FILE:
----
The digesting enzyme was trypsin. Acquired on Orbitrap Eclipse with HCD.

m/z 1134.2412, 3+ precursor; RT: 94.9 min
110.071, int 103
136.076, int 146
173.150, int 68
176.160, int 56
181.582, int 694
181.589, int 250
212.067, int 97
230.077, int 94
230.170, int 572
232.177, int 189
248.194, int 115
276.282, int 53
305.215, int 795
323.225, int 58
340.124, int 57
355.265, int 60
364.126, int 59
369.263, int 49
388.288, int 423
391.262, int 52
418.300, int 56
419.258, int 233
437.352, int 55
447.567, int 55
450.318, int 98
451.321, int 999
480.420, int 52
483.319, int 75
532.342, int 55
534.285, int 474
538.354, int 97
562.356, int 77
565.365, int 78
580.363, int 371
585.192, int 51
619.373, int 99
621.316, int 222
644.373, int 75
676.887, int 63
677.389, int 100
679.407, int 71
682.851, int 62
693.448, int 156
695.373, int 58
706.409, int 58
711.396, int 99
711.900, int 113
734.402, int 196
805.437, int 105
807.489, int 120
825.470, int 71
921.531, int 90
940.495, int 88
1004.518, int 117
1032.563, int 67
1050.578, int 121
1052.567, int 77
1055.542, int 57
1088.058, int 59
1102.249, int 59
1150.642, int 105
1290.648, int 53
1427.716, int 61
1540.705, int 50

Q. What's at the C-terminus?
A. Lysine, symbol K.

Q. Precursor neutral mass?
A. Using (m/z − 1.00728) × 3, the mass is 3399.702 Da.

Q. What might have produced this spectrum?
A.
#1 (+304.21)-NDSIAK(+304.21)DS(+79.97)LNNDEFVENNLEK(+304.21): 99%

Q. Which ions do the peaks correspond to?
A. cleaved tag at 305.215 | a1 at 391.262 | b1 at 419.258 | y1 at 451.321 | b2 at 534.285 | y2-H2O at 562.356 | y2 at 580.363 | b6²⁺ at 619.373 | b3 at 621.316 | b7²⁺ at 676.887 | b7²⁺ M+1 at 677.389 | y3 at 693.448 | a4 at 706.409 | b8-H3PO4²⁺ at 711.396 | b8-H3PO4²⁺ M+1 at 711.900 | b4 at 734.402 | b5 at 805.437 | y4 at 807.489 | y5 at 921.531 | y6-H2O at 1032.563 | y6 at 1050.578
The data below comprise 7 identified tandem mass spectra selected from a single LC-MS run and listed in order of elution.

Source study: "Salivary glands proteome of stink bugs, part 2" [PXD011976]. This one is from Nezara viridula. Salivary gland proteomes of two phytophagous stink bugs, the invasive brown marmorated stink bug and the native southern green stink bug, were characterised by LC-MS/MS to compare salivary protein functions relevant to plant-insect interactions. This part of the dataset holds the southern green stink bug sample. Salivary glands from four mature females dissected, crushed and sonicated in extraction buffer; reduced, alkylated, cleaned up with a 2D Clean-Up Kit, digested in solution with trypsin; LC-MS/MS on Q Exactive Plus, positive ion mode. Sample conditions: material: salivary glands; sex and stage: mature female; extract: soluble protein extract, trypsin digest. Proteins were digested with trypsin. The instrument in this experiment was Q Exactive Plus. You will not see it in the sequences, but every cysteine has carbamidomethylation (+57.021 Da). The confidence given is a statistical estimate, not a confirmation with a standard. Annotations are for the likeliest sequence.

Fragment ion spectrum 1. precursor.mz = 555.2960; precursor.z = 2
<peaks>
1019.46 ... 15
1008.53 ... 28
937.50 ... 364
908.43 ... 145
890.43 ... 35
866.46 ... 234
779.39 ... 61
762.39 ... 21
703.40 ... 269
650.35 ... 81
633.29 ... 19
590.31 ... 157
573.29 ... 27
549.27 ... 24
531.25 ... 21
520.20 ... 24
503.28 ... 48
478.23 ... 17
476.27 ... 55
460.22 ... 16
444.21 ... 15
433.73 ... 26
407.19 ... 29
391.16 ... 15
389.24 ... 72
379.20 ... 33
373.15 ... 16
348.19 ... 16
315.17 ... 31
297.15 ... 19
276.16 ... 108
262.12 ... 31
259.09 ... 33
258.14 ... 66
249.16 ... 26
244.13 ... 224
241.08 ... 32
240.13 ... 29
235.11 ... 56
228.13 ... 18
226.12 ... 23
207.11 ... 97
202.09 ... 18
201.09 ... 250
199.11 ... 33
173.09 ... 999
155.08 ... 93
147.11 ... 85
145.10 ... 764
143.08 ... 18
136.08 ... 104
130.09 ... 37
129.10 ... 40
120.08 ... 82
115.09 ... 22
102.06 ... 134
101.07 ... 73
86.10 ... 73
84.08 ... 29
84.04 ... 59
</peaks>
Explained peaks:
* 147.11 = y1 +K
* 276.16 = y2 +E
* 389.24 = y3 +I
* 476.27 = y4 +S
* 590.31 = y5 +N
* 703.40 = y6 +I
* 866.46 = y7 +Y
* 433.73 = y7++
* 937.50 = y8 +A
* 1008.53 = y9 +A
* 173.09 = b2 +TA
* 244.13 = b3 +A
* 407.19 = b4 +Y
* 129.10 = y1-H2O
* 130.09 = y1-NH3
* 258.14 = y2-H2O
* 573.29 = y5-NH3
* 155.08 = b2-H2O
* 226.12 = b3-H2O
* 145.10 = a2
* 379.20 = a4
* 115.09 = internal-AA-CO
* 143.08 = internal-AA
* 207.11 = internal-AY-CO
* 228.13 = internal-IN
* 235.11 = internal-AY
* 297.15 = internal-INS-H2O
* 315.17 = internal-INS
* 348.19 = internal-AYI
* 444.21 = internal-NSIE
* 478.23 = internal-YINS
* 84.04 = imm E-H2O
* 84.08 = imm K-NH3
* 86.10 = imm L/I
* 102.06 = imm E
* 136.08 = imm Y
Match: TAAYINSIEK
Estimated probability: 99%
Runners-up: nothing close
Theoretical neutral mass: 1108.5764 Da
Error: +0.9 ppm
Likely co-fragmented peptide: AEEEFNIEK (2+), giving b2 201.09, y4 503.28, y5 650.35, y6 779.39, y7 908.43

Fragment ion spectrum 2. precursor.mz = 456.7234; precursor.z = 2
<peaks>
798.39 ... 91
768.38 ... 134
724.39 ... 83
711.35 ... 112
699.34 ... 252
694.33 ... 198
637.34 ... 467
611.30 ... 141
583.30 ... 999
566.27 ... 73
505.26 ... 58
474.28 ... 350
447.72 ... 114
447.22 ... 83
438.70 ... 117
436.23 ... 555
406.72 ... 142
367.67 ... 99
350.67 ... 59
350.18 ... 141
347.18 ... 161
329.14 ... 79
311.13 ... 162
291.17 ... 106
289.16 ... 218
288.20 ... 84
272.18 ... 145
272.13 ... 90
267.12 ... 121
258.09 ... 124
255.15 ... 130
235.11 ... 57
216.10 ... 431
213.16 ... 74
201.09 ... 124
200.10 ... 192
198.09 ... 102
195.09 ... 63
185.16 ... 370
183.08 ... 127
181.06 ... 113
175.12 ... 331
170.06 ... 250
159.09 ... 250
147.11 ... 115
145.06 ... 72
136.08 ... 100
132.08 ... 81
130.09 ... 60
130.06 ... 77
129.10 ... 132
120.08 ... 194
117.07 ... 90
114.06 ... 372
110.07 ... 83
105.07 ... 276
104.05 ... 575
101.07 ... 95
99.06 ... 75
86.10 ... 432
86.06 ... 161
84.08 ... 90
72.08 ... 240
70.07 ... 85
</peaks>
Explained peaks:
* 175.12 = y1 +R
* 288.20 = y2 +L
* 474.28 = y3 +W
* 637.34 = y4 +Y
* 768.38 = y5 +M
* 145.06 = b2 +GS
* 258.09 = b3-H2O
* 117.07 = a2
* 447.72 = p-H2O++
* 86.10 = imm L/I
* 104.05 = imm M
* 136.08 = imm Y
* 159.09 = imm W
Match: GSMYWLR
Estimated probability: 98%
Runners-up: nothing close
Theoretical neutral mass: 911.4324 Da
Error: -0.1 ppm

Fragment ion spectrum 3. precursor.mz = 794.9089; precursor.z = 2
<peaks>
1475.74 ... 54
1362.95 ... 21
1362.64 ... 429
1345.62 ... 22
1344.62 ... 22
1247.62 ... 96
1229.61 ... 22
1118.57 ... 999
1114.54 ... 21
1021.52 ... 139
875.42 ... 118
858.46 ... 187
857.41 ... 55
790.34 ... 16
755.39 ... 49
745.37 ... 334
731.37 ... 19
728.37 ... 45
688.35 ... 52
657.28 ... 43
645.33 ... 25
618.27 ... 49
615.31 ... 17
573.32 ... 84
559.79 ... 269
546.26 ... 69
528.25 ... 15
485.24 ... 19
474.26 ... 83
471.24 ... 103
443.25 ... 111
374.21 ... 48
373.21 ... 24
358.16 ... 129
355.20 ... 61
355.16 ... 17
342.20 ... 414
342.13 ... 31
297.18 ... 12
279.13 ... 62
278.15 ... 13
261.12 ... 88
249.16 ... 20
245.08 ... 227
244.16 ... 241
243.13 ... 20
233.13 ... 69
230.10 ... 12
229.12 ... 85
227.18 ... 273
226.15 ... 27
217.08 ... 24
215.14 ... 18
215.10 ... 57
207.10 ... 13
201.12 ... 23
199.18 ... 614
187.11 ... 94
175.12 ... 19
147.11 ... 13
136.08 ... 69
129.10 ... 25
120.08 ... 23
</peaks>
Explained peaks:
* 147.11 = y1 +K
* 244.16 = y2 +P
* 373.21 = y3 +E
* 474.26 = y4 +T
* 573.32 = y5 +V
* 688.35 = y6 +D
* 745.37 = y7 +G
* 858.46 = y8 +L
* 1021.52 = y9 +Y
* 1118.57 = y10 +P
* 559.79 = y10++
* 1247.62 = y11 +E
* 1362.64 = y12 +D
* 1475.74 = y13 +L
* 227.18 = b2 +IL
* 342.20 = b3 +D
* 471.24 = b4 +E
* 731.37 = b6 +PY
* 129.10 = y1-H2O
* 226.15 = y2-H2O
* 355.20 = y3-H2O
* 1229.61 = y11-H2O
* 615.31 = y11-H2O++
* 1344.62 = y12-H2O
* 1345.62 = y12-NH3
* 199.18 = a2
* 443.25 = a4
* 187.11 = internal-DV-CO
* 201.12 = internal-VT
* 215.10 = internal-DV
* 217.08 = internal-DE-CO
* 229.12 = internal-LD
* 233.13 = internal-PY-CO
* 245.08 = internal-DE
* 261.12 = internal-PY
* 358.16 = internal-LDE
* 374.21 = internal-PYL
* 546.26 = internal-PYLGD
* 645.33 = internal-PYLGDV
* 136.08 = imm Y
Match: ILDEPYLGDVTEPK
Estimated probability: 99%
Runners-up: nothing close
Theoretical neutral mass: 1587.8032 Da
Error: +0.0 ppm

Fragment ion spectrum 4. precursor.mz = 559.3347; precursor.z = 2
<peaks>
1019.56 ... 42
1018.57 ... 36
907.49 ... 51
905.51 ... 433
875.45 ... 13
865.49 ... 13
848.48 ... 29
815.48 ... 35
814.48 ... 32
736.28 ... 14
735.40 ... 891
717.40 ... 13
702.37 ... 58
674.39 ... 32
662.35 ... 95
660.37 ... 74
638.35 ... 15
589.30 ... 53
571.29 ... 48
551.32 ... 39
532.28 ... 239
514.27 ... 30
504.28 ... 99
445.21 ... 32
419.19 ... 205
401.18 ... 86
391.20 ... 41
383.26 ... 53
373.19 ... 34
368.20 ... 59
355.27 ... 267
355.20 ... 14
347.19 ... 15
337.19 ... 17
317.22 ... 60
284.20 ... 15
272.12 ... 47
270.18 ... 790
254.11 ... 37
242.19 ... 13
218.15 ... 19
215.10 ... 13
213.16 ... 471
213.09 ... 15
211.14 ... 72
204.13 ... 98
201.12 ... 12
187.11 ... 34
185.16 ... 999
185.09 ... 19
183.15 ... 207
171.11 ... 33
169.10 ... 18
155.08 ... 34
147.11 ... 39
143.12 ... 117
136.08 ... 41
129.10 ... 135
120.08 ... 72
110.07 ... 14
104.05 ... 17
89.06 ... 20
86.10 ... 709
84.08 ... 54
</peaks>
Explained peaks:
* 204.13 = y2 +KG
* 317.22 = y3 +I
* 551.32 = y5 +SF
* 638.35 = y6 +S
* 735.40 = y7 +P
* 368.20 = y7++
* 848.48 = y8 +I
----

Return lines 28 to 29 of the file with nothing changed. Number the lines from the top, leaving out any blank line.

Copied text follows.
451.321, int 999
480.420, int 52